Blacks are taking another hit because banks are freezing home equity lines of credit. Although the equity line of credit might not have been used, homeowners still had access to it, though their homes were worth less. “Now that makes perfect sense as a business aspect, but try telling a consumer that, a recourse is for people to protect that line by either taking a distribution and make that payment or move up their time table if they planned on using it for renovations,” said Glenda Brass, a Los Angeles-based specialist with Brass & Brass Enterprise and the Multicultural Real Estate Alliance for Urban Change, a non-profit organization.

Individuals and companies promising loan modifications in exchange for exorbitant fees, some as high as $5,500, are also victimizing Blacks, Ms. Brass added.

“How can you in good conscience do that? You have people losing their homes and are taking advantage of them with foreclosure and modification scams? When the country hurts, African Americans hurt more, so we need to be out there, us, helping people more because we gained a lot of wealth over the last five to seven years and we will lose a lot of those gains we’ve made,” she continued.

‘Underwater borrowers’ drowning in debt

In addition to wealth dampened by the subprime crisis, Black children may face academic problems, families may be less engaged in neighborhoods and focused on their environment as the prospect of losing homes shakes up families, advocates said.

Les Christie, a writer, reported in a June 24 article that foreclosures are accounting for a higher percentage of home sales than last year. The article also noted that home values had dropped in 20 cities for 21 months in a row. April figures showed the fall was slowing down, it continued.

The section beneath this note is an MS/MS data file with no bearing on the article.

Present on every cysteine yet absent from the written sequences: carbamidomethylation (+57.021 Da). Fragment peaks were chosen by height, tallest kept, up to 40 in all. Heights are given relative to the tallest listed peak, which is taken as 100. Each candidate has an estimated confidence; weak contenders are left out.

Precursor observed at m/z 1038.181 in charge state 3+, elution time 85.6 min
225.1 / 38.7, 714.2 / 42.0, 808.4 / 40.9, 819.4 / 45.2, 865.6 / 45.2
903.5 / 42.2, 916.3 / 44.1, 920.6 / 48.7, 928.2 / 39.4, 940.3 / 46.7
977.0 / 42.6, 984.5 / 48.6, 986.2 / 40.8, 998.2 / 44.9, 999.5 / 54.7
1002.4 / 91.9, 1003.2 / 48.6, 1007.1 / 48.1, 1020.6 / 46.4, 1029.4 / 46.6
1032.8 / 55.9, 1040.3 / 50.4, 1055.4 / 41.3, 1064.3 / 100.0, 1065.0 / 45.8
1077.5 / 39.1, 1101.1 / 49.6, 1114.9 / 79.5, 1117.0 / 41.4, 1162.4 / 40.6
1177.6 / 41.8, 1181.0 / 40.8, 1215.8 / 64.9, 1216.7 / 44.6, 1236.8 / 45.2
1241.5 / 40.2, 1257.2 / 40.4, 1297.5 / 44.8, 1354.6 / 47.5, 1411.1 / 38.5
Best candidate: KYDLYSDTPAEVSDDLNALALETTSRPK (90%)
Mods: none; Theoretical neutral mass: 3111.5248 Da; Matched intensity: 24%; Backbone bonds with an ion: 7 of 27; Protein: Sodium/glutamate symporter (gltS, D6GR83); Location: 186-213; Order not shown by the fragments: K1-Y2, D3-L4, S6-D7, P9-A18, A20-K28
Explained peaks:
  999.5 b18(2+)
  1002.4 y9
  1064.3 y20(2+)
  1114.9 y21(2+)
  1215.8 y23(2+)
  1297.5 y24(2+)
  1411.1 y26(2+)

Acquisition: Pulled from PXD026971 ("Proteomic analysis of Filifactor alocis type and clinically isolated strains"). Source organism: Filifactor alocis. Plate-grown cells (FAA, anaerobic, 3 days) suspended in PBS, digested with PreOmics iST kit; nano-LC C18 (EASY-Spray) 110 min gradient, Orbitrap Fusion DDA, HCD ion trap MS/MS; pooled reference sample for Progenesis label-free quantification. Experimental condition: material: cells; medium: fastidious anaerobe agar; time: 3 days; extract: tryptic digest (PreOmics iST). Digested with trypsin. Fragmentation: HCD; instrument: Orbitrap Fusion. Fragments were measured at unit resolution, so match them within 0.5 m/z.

“Still, plummeting prices could derail some of the foreclosure prevention efforts underway across the nation. As home prices fall, that wipes out home equity, often leaving homeowners underwater, with mortgages worth more than their homes,” the article said. “Some 10 million homeowners are now underwater, according to, and that number will continue to grow as home prices plummet. Underwater borrowers have higher rates of foreclosure than those with some home equity, since they can’t tap their homes for cash in case of an emergency. And some owners are simply walking away from homes that have lost so much value rather than continuing to make expensive payments every month.”

“State of the Dream 2008” recommends lowering the ceiling for mortgage deductions, increasing the development of affordable homes, and simplifying homeownership and cutting costs. Many homeowners are hoping pending federal legislation will offer relief.

While reduced home prices and a heavy surplus are luring a few homebuyers back, some analysts recommend renting until things settle down. Renting can be cheaper in the short term, offer flexibility and alleviate the responsibility of taxes and maintenance costs, they say.

Despite the grim state of the U.S. housing market, Ms. Brass said there are opportunities arising for first time home buyers and she expects that the run of foreclosure loans sparked by adjustable mortgage rates will expire by the end of 2009.

“For now, do not accept no for an answer if you are in need of help,” Ms. Brass said.

Other analysts aren’t sure when the mortgage meltdown and its aftermath will end.

“The nation needs to face up to both the immediate and the structural changes that are needed to cushion the impact of the current crisis for homeowners, communities and the nation; to learn from the lessons of this crisis to improve our housing policy, especially by enhancing the supply of quality, well-located affordable rental housing; and to take the regulatory steps to prevent a similar wealth-stripping crisis from happening again,” said Ellen Seidman, a former Clinton administration official who directs the Financial Services and Education Project at the New America Foundation.